Right at the outset of the March Break exodus on Saturday, 11MAR, Ultra-low Cost Carrier (ULCC) Flair Airlines had four of its aircraft seized for non-payment of its leases in a move it's calling "unprecedented" - but which affected passengers and experts say may be pointing out the risks of the ultra-low cost air travel business model.
A spokesperson for Flair confirmed to media Saturday that it had four aircraft seized as a result of a "commercial dispute" with a U.S. hedge fund and aircraft lessor. Two of the aircraft were seized in Toronto, one in Edmonton, and the fourth in Waterloo, Ontario.
The aircraft seizures at the beginning of March Break resulted in flight cancellations, Flair confirmed. While apologizing to affected passengers, the privately-owned, Edmonton-based ULCC expressed outrage at the move.
“The airline is aggrieved by this unprecedented action,” said the airline's statement. “Flair Airlines has been involved in ongoing communications with the lessor and payment has been initiated, as they have been previously done.”
It added it would use "additional planes to minimize the impact on passengers and did not foresee any major disruptions to its route map," adding it was "taking steps" to get affected pax to their destinations "with minimal disruption."
Global News reports families scrambling to recover their March Break travel plans, some reportedly offered refunds or flights weeks away, and forced to pay thousands out of pocket to book with other airlines to travel during their booked time off work and school.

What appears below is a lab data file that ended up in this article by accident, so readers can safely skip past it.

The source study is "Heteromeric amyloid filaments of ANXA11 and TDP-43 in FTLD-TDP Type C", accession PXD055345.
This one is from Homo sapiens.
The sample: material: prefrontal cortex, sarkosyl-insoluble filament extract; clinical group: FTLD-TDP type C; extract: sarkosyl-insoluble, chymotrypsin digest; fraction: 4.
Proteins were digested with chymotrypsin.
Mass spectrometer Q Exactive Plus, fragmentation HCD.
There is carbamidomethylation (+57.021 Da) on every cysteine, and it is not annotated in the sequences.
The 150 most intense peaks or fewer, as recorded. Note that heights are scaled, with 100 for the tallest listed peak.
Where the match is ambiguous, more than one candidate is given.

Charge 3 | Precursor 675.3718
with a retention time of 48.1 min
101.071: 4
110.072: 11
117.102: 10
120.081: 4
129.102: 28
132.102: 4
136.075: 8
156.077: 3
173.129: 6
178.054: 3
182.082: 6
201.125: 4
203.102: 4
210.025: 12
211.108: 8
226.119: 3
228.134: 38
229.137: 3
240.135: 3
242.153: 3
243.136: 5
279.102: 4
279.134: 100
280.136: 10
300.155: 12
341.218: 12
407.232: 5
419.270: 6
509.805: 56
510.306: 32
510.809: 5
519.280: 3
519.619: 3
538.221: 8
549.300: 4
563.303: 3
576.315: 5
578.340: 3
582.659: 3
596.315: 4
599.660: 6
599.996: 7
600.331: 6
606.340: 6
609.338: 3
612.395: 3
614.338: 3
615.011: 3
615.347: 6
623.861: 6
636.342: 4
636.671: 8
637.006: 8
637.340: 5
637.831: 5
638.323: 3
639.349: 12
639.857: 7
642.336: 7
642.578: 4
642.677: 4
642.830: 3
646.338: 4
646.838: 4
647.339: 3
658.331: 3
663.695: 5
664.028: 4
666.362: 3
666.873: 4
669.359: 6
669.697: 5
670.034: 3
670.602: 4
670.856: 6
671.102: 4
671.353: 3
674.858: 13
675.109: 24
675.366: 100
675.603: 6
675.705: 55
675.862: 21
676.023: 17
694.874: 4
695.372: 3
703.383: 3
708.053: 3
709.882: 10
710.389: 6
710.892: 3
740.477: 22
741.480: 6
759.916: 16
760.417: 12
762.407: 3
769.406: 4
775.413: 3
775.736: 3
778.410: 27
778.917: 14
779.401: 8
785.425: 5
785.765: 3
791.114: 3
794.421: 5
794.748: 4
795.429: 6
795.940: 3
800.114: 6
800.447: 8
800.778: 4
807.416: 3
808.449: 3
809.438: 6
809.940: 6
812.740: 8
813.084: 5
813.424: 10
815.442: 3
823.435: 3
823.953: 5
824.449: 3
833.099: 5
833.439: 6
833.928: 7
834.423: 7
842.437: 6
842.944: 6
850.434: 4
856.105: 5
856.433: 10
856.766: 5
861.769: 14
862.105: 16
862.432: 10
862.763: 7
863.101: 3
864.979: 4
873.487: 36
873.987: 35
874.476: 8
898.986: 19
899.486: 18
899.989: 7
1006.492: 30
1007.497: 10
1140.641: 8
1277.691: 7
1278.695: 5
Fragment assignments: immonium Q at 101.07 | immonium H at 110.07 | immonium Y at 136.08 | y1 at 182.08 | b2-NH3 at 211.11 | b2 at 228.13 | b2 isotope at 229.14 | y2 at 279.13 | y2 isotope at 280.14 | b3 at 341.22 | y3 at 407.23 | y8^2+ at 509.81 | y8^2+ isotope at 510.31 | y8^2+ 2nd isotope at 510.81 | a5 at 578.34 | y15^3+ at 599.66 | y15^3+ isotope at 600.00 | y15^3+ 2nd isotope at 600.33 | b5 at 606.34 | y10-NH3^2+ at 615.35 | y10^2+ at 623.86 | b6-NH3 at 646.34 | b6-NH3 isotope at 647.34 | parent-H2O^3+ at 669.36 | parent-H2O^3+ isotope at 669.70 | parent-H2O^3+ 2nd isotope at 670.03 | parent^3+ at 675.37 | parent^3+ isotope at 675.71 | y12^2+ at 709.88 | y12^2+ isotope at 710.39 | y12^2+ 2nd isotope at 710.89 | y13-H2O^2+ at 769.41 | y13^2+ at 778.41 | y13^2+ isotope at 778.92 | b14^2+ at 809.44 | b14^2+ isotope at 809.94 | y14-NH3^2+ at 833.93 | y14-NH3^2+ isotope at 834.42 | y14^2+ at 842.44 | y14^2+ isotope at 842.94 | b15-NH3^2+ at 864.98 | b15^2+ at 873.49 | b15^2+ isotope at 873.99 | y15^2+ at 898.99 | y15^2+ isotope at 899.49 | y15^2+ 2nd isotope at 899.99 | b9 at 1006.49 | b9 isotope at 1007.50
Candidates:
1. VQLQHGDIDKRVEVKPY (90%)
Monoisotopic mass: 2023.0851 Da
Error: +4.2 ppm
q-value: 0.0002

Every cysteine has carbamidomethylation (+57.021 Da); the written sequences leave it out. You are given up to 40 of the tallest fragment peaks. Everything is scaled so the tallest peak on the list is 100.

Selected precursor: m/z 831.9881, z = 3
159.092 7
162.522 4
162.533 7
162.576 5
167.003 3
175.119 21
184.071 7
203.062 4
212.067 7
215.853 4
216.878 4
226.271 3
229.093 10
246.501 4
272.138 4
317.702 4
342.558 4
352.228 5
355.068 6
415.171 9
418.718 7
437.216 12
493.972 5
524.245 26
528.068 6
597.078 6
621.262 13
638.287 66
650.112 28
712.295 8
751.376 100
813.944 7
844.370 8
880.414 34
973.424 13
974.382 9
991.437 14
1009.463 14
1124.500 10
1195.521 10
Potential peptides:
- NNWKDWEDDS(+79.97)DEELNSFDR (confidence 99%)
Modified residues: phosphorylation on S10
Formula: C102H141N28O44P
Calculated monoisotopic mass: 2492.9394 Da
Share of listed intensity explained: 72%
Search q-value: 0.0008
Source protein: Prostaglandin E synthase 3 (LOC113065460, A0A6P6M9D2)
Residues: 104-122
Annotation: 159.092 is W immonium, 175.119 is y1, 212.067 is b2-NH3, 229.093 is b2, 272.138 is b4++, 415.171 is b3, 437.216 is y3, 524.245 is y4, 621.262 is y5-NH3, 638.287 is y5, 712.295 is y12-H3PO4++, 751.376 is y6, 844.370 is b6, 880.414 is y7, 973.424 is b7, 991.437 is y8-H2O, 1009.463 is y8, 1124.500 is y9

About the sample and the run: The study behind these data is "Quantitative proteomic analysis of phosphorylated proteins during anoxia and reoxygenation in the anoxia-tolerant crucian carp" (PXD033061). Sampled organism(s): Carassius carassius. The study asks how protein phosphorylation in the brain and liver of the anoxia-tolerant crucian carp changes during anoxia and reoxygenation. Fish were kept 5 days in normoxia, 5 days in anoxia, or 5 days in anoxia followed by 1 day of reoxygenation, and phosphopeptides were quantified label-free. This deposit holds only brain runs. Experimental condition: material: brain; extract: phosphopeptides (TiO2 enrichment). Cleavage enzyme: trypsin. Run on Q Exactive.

“Sometimes, low price is just too good to be true, right?” one affected passenger told Global News. “And you get what you pay for, I suppose.”
The report also quotes John Gradek, an aviation expert at McGill University, saying "This scenario of getting airplanes seized and losing 20 per cent of your aircraft fleet is a significant blow to the credibility and to the brand that is that the fleet is trying to build in Canada."
He pointed out that lease rates on aircraft like Flair deploys may have been about $200,000 per month during the pandemic, but that, in a booming air travel recovery we're experiencing now, those rates have likely doubled and may even triple in high season. The ULCC "was likely charging too low to cover the cost of leasing," he told Global News.
“They weren’t basically making enough cash flow, in my opinion, to cover off the costs of these leases.”